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Least Movie Standing

movie

Walter Hill and Bruce Willis go through the motions

By Richard von Busack

THE PROMISING design of Last Man Standing--seen in the interesting advertising image of dapper gangsters transported to the desert--turns out to hide a disappointing and cruel actioner. The story has a history by now, and I probably won't be the only person to suggest seeing either the original 1961 Yojimbo or the 1967 remake, A Fistful of Dollars--or reading the hidden source, Dashiell Hammett's Red Harvest. Nothing in Last Man Standing conveys as much coolness and corruption as that opening image in Yojimbo of a dog trotting off with a human hand in its mouth; and nothing in Bruce Willis' sour, one-note performance as gunman "John Smith" matches the beguiling, chilly satisfaction of Clint Eastwood's Man With No Name.

Smith stumbles into the Prohibition-era Jericho, a Texas border town that's all dust and rotten boards. Jericho is divided between Irish and Italian gangsters from Chicago, who are using the place as a staging area for their competing bootlegging businesses. All the noncombatants have fled, and the sheriff, Ed Galt (Bruce Dern), refuses to take sides. Doyle (David Patrick Kelly) is the leader of the Irishmen; Fredo Strozzi (Ned Eisenberg) heads the Italian faction. Smith makes the mistake of glancing at Felina (Karina Lombard), Doyle's unwilling mistress, and gets his tires punctured and his windshield broken as a warning. Even after this cautionary reception to Jericho, he decides to stay put and see if he can hire out his services as a gunman to either side--or both.

The trick of the oft-told story lies in being a step behind the amoral antihero, not being able to guess his motives as he switches loyalties as easily as he crosses the street. Unfortunately, director Walter Hill leaves no room for guesswork. You are ushered through the story like a child. In his voice-over narration, Smith yammers away like a speed-freak all through the film, making Last Man Standing dully literal at the same time that it tries to blow us away with superior firepower.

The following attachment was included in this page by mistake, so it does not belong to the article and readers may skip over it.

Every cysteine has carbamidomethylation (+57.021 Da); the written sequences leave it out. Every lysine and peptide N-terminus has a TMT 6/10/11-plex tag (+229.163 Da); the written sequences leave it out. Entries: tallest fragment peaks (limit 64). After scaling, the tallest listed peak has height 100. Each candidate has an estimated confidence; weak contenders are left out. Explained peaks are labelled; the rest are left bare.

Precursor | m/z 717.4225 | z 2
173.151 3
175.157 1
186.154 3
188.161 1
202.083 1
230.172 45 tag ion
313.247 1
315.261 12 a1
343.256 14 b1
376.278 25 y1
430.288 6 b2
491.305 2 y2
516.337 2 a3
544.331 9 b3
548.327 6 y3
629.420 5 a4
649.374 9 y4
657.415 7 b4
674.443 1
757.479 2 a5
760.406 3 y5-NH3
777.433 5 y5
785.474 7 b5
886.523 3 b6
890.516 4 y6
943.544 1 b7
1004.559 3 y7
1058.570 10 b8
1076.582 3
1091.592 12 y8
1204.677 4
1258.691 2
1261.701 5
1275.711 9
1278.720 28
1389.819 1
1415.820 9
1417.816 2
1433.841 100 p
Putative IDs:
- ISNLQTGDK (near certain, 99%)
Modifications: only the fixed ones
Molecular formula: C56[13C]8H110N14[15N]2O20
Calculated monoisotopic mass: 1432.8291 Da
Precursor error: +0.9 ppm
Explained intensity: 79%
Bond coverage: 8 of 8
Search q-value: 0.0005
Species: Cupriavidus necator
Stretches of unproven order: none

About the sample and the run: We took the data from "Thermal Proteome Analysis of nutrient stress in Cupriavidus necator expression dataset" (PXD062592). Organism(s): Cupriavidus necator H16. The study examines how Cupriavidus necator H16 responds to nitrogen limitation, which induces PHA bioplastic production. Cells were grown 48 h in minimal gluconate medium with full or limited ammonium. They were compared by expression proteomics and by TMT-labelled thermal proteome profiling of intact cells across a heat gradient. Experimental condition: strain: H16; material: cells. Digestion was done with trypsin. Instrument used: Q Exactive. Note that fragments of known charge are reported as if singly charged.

"We have to make a choice between good and evil," Smith pontificates, and the camera show us a crossroads. "It was all right out of some dime novel," Smith intones, as we survey a gangster strutting around the sordid little town of Jericho. I wouldn't have been surprised to hear Smith telling us over a gunfight, "Without saying anything, I walked in and filled the bad guys full of lead."

Last Man Standing has a good 10 minutes of Christopher Walken playing the fearsome Hickey, the worst of Doyle's thugs. Walken sports a nice scar that makes him look like an egg cracked in the boil, and a raspy voice that's supposed to have been the result of having stopped an ice pick with his larynx. But 10 minutes do not a movie make, and Last Man Standing is as plain and featureless as its array of gangsters, all shot under the same dusty red light.

More puzzling is the insistence on the moral redemption of Smith, symbolized by a rosary passed around among the characters--another nugget of literalism this movie didn't need. The film's kinetic efforts are as inept as the metaphysics of that rosary. Last Man Standing is built like a video game. Smith points and shoots; his target falls down dead. Hill (Streets of Fire, The Driver) was once a minor master of the chase, but his action sequences here are pedestrian, as if he had lost interest in the genre.

The one sequence that persists in memory is a series of close-ups of shoes, the point of view Smith gets when he's stomped at the climax of the second act. The wing tips and brogues are as indistinguishable as the individual faces in the cascade of falling stuntmen.


Last Man Standing (R; 103 min.), directed and written by Walter Hill, based on a story by Akira Kurosawa, photographed by Lloyd Ahern and starring Bruce Willis, Bruce Dern and Christopher Walken.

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From the September 26-October 2, 1996 issue of Metro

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